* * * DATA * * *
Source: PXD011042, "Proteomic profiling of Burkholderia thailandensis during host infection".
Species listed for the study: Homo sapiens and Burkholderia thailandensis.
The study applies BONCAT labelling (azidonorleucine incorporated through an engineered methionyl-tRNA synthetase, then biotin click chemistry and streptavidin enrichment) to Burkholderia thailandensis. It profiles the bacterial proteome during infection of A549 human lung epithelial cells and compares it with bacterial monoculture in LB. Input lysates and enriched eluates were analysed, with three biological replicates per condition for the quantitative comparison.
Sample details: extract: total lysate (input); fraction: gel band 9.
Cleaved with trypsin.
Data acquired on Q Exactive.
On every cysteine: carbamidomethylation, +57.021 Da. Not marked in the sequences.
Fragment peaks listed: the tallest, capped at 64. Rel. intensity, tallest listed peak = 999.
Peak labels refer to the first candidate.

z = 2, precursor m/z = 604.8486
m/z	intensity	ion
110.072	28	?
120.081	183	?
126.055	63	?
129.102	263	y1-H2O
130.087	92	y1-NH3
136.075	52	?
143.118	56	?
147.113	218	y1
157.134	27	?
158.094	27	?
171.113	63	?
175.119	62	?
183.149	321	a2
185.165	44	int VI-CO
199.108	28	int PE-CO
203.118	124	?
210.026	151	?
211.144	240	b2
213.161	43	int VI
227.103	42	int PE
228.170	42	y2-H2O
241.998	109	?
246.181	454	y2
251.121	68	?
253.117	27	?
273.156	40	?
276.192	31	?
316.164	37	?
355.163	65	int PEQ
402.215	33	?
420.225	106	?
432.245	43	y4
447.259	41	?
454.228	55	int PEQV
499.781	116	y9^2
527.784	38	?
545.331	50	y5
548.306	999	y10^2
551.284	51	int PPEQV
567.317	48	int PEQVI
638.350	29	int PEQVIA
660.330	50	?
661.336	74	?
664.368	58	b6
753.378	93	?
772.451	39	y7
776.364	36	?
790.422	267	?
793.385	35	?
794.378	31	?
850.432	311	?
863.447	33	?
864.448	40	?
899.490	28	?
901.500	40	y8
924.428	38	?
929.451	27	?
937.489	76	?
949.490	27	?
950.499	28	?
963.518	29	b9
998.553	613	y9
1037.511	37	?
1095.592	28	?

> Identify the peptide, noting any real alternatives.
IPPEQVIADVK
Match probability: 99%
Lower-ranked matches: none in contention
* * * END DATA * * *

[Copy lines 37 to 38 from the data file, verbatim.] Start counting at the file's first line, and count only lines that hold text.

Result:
273.156	40	?
276.192	31	?